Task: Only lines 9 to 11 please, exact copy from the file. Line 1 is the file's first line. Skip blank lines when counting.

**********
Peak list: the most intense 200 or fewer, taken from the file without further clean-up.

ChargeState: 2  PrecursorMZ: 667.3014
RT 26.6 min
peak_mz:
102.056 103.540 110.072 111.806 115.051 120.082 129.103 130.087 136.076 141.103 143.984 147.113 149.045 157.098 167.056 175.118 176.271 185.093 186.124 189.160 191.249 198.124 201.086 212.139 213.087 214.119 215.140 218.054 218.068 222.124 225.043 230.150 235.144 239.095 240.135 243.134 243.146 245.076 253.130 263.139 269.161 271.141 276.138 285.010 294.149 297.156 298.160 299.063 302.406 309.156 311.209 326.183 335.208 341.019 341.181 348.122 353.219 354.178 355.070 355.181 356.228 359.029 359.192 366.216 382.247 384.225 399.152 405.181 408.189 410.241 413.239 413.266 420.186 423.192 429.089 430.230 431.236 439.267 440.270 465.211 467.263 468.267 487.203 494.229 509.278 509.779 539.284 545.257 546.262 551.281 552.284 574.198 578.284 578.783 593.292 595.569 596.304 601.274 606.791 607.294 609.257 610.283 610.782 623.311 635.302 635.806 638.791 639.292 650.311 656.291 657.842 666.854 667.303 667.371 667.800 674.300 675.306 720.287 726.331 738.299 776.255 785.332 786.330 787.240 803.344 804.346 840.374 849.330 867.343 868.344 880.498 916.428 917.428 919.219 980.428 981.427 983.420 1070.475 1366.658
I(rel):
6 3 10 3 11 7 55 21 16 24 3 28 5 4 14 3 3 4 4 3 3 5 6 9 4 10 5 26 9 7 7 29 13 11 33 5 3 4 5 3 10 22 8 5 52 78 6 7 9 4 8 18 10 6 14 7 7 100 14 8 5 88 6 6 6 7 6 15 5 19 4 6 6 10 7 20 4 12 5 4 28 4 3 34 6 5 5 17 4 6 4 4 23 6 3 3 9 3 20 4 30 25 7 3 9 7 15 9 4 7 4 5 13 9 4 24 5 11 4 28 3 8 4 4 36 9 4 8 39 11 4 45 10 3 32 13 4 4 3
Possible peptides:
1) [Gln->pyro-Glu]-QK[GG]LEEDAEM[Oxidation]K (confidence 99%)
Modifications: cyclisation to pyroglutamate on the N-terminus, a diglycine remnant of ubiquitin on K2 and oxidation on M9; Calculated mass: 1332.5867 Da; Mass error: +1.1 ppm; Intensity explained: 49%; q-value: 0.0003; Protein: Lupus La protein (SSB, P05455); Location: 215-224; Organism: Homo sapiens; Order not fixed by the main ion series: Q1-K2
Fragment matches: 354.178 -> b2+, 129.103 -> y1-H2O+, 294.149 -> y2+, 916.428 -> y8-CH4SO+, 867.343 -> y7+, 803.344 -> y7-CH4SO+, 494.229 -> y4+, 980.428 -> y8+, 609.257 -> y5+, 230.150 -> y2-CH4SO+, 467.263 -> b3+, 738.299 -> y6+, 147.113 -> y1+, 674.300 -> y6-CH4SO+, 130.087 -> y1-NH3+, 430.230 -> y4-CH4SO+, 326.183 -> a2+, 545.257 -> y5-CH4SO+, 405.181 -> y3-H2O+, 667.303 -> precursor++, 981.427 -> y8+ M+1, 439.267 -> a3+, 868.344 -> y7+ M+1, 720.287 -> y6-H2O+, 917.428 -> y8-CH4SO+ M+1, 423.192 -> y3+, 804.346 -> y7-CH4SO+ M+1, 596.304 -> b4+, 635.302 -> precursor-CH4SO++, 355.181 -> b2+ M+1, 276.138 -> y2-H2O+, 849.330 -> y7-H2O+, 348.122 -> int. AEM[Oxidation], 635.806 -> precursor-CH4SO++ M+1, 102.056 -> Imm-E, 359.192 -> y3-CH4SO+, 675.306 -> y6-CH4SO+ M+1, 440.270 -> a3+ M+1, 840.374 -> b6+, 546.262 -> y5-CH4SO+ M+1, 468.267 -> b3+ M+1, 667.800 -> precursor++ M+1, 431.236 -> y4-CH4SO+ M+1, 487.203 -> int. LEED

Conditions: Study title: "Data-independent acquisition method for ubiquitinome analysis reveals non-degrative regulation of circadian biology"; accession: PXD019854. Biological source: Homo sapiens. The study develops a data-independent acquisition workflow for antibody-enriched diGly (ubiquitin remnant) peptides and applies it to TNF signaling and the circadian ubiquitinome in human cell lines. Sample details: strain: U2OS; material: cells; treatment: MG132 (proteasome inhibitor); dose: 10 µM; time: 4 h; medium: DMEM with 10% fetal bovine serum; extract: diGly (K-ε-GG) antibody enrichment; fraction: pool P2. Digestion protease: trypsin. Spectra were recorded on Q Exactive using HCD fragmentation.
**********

1) [Gln->pyro-Glu]-QK[GG]LEEDAEM[Oxidation]K (confidence 99%)
Modifications: cyclisation to pyroglutamate on the N-terminus, a diglycine remnant of ubiquitin on K2 and oxidation on M9; Calculated mass: 1332.5867 Da; Mass error: +1.1 ppm; Intensity explained: 49%; q-value: 0.0003; Protein: Lupus La protein (SSB, P05455); Location: 215-224; Organism: Homo sapiens; Order not fixed by the main ion series: Q1-K2
Fragment matches: 354.178 -> b2+, 129.103 -> y1-H2O+, 294.149 -> y2+, 916.428 -> y8-CH4SO+, 867.343 -> y7+, 803.344 -> y7-CH4SO+, 494.229 -> y4+, 980.428 -> y8+, 609.257 -> y5+, 230.150 -> y2-CH4SO+, 467.263 -> b3+, 738.299 -> y6+, 147.113 -> y1+, 674.300 -> y6-CH4SO+, 130.087 -> y1-NH3+, 430.230 -> y4-CH4SO+, 326.183 -> a2+, 545.257 -> y5-CH4SO+, 405.181 -> y3-H2O+, 667.303 -> precursor++, 981.427 -> y8+ M+1, 439.267 -> a3+, 868.344 -> y7+ M+1, 720.287 -> y6-H2O+, 917.428 -> y8-CH4SO+ M+1, 423.192 -> y3+, 804.346 -> y7-CH4SO+ M+1, 596.304 -> b4+, 635.302 -> precursor-CH4SO++, 355.181 -> b2+ M+1, 276.138 -> y2-H2O+, 849.330 -> y7-H2O+, 348.122 -> int. AEM[Oxidation], 635.806 -> precursor-CH4SO++ M+1, 102.056 -> Imm-E, 359.192 -> y3-CH4SO+, 675.306 -> y6-CH4SO+ M+1, 440.270 -> a3+ M+1, 840.374 -> b6+, 546.262 -> y5-CH4SO+ M+1, 468.267 -> b3+ M+1, 667.800 -> precursor++ M+1, 431.236 -> y4-CH4SO+ M+1, 487.203 -> int. LEED